- Sep 16, 2003thanks Vi.....
Guess next week's experiment will be to see if increasing alum helps....now
Don made a case I believe for alum being a preservative, not a destroyer of
papers as I recall.....before anyone gets worried about the evils of alum.
Do you remember exactly what he had found? As memory serves me (likely not
well due to eating alum!) at the Baltimore gathering he said the papers
that had been alumed outlived the ones that had not...but I forget why.
Some say it rots fabric.
more unknowns, eh? fun....NOT!
Message text written by INTERNET:Marbling@yahoogroups.com
>Hi IrisDon't throw out your stock of Classic laid and linen. This problem of
buffering is one I have been dealing with for ages, and have come up with a
few strategies. Leave the paper open to the air for a while. I have a
theory that when opened, the paper absorbs some of the impurities in the
atmosphere which seem not to be detrimental to the marbling process.
When I opened a pack of linen (not classic) the colours simply would not
hold on the surface. When I tried it again a couple of months later, it
was definitely better, though not perfect. The dark ridge of colour along
the bottom of the paper is something I get quite often. This pack of linen
also left a white deposit on the surface. Iris, I know its a pain, but
when I have paper that reacts this way, I wipe over the surface of the
paper with a dry cloth before I lay it down. This step removes the loose
substance (which I believe absorbs the colour thus preventing it from
adhering to the paper surface underneath) from the surface of the
paper. And because this is a dust, perhaps a mask is necessary.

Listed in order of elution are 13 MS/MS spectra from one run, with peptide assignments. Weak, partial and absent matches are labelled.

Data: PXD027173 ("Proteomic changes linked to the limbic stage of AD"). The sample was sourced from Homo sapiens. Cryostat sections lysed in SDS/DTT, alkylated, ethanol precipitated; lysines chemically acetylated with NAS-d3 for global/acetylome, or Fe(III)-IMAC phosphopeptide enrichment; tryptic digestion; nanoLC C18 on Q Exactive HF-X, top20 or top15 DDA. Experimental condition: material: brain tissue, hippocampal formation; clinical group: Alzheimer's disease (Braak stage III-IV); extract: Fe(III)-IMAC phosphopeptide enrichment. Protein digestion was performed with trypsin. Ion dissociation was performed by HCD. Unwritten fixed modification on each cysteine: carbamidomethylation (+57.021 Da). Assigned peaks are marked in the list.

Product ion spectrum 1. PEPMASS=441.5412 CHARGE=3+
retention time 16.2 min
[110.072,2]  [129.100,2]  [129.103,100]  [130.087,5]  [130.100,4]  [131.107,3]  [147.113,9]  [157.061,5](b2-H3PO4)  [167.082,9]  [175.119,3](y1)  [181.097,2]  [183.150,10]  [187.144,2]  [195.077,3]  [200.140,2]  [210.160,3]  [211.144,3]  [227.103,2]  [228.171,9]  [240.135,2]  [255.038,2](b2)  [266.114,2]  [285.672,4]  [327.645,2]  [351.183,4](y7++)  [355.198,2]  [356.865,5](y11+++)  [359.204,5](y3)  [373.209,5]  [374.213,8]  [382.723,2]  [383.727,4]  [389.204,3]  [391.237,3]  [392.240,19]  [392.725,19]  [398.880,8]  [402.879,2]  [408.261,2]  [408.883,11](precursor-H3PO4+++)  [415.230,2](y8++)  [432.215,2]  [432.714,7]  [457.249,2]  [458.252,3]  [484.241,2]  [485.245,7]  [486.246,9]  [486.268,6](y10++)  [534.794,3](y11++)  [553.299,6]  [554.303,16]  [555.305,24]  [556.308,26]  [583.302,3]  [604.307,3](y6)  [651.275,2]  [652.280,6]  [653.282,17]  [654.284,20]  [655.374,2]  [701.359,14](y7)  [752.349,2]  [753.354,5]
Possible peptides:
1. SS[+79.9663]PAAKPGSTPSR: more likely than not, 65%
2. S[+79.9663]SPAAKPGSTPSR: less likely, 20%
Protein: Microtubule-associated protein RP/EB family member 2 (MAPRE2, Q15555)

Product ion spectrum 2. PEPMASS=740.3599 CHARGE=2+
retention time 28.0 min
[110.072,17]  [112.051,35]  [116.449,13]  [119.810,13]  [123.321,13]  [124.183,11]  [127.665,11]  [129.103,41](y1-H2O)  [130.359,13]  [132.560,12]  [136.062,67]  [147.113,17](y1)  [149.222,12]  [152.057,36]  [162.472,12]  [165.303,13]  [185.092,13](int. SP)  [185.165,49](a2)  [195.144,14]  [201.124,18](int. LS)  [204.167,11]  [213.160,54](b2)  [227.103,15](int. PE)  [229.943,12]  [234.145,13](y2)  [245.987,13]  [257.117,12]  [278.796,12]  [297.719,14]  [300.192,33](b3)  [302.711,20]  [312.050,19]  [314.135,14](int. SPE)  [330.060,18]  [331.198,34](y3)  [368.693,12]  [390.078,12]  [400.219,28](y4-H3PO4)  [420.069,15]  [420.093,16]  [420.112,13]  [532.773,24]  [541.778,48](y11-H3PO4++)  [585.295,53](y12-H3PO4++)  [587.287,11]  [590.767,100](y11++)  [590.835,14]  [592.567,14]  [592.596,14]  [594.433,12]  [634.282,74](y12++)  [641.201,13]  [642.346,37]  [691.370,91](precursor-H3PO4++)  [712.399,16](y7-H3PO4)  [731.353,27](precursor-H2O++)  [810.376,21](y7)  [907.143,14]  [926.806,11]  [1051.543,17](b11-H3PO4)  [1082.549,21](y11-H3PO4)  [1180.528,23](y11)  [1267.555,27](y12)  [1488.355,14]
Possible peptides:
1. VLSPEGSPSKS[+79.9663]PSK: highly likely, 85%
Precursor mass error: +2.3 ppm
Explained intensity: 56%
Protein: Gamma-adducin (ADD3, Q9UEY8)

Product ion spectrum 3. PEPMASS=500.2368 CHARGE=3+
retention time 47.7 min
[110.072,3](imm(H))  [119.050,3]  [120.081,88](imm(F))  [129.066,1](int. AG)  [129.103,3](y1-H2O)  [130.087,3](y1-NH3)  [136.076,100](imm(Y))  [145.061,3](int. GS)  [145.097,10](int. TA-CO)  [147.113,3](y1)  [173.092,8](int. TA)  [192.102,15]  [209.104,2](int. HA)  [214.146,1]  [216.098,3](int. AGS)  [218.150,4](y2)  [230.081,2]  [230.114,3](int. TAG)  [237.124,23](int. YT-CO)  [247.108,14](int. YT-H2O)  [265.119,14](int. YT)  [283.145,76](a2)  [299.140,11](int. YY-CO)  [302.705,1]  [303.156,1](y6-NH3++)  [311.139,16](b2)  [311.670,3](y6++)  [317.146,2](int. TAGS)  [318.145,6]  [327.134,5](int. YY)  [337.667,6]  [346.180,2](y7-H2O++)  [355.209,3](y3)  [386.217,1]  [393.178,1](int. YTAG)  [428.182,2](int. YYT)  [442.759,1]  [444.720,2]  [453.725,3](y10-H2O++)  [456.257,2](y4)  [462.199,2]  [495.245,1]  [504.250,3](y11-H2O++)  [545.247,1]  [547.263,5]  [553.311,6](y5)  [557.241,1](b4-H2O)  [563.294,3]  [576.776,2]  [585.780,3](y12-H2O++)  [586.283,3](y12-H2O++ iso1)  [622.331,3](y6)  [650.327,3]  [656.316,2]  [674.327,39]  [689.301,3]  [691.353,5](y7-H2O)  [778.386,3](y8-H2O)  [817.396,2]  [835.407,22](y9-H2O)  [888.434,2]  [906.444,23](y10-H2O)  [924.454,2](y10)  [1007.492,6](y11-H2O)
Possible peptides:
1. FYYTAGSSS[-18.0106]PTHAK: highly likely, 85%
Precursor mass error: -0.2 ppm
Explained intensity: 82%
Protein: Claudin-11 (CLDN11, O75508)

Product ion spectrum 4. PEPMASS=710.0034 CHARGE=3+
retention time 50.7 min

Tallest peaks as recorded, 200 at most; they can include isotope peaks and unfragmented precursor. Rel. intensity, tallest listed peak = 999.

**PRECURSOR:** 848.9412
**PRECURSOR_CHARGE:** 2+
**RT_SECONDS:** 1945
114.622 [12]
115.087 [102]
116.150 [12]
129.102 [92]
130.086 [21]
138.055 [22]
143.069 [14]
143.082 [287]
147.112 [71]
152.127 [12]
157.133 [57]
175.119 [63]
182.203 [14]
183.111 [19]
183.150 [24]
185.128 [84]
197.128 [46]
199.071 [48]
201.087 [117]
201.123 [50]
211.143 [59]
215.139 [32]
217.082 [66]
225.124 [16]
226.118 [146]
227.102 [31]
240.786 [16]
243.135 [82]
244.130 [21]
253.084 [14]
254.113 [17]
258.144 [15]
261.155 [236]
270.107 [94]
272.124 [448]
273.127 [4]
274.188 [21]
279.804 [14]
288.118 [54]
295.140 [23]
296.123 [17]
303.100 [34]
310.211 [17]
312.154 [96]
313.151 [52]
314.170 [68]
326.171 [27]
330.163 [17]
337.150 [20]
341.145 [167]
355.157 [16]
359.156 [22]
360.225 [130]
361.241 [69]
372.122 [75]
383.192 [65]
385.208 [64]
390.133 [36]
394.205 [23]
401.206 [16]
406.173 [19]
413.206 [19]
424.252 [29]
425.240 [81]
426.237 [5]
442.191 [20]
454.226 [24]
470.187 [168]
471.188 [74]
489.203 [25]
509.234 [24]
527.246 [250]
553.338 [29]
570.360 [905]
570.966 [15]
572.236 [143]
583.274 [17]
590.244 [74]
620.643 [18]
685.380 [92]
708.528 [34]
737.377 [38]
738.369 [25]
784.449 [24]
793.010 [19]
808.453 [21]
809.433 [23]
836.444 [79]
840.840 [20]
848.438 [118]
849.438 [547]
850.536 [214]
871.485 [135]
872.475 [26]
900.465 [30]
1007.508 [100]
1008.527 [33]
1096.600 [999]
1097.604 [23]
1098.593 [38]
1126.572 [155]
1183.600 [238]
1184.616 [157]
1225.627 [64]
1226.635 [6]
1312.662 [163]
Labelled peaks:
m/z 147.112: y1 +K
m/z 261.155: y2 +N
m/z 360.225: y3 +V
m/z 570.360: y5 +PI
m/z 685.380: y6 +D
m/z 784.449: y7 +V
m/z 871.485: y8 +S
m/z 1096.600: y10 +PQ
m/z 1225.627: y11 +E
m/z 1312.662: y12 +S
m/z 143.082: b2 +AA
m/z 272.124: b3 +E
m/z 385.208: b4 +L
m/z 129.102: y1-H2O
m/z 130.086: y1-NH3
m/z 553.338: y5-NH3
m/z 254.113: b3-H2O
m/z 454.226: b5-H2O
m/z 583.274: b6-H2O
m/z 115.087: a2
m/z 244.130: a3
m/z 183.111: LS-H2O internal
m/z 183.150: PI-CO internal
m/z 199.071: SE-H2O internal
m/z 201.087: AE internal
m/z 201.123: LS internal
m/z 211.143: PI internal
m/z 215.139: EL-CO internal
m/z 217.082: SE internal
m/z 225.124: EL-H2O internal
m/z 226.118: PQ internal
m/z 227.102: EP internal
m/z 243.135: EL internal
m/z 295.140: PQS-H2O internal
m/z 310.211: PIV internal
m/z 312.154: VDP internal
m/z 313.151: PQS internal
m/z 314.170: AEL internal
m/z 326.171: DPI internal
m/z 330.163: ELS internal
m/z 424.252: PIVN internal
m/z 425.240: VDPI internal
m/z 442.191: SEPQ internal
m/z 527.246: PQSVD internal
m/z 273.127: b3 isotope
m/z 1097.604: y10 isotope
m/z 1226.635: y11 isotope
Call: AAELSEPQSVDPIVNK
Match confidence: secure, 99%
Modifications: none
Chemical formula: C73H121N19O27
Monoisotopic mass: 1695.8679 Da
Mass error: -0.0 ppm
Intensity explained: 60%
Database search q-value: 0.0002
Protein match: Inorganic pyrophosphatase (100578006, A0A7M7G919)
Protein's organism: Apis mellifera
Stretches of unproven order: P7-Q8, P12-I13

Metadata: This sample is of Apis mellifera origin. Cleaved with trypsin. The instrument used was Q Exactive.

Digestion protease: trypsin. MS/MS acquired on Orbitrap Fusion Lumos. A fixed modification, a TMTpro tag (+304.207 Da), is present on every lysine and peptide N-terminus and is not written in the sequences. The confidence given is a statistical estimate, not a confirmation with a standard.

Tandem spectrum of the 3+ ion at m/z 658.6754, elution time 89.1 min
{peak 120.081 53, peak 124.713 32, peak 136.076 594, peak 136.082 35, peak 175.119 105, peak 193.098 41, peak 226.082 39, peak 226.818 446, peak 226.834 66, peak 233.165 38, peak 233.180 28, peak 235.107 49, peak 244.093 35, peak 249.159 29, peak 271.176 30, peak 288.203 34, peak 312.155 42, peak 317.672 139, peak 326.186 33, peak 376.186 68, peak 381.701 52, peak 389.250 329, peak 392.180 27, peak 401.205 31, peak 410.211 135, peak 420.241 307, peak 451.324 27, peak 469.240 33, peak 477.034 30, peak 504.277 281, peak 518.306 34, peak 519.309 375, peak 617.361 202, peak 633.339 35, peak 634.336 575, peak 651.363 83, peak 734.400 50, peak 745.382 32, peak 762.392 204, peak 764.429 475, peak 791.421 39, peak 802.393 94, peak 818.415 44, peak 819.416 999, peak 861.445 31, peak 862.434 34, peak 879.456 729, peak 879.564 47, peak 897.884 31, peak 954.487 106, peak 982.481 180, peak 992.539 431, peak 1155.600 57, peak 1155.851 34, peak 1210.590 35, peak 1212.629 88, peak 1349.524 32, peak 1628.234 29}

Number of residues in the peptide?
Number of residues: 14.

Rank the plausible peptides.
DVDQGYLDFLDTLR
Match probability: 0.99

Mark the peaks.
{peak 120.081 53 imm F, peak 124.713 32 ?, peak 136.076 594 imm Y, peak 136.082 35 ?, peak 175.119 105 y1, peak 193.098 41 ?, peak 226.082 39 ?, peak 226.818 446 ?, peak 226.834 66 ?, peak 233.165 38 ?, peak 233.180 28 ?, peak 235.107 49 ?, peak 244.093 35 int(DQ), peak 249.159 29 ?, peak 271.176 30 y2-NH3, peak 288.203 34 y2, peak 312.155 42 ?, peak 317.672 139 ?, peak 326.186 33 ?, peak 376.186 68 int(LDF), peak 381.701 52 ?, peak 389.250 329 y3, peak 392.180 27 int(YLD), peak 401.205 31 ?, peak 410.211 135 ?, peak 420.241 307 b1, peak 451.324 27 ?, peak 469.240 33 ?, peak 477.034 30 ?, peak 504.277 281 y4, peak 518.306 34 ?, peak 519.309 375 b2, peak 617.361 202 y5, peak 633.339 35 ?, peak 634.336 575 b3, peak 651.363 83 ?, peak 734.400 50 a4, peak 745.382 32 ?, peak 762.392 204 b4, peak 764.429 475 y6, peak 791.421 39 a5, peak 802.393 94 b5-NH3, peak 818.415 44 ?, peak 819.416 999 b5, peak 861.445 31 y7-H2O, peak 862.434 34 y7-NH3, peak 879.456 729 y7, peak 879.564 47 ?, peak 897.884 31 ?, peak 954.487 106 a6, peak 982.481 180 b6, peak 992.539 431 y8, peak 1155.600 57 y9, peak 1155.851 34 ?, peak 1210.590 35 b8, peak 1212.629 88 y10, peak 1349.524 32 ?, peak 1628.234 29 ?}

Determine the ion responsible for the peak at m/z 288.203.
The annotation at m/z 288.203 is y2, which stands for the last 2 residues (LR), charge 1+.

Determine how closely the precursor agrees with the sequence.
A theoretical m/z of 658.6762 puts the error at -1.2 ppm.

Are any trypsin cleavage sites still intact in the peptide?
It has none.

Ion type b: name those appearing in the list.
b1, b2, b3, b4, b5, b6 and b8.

A few years ago, Don Guyot was in despair over a pack of Crane's distaff
linen he had bought and had colours running off. I brought some back to
Australia with me, and had no trouble marbling it. When I was there on a
later visit I did a test for him. Alummed the paper, left it for half an
hour, then marbled it. Great! We alummed another couple of sheets, went
out for lunch, and when we came back marbled those sheets. Colour washed
off in patches. He kept the pack and marbled the sheets sooner after
Different coloured papers also react differently. I had some papers tested
recently for their pH. Grey Oxford was much more acid than Ivory
Oxford. I have a pH pen and check the acidity of papers, which gives me a
guide as to how I should deal with them - ie like marbling them sooner
after alumming. I don't always sponge papers. However, on papers that
throw a white substance, I think sponging them can contribute to the uneven
distribution of colour on the sheet. Alumming by laying down (as you would
paper on the size) on the alum solution, gives a more even result with the
alumming, but also a more even result when the colour washes off!! It is
for this reason that I wipe them over with a cloth.
Another suggestion is to slightly increase the strength of the alum. I
agree with your comments about acidity. A slightly acid paper works
infinitely better than one which is heavily buffered. It is a bit like
everything else these days. You have to wonder sometimes if the baby is
being thrown out with the bathwater.
Calcium carbonate and alum are definitely not compatible. Another
buffering material is AKD alkylketenedimer (sp.?) composition of which is
unknown, but almost certainly contains calcium carbonate.
I realize with the production marbling you do, it is an inconvenience to
have to make adjustments to a routine you have developed. I wish I could
give you a magic solution. Guess I am prepared to make the adjustments
since I do not do production marbling.
Incidentally, the Classic linen you kindly gave me after the Gathering,
marbles beautifully. It has been tucked in my paper shelf for a year!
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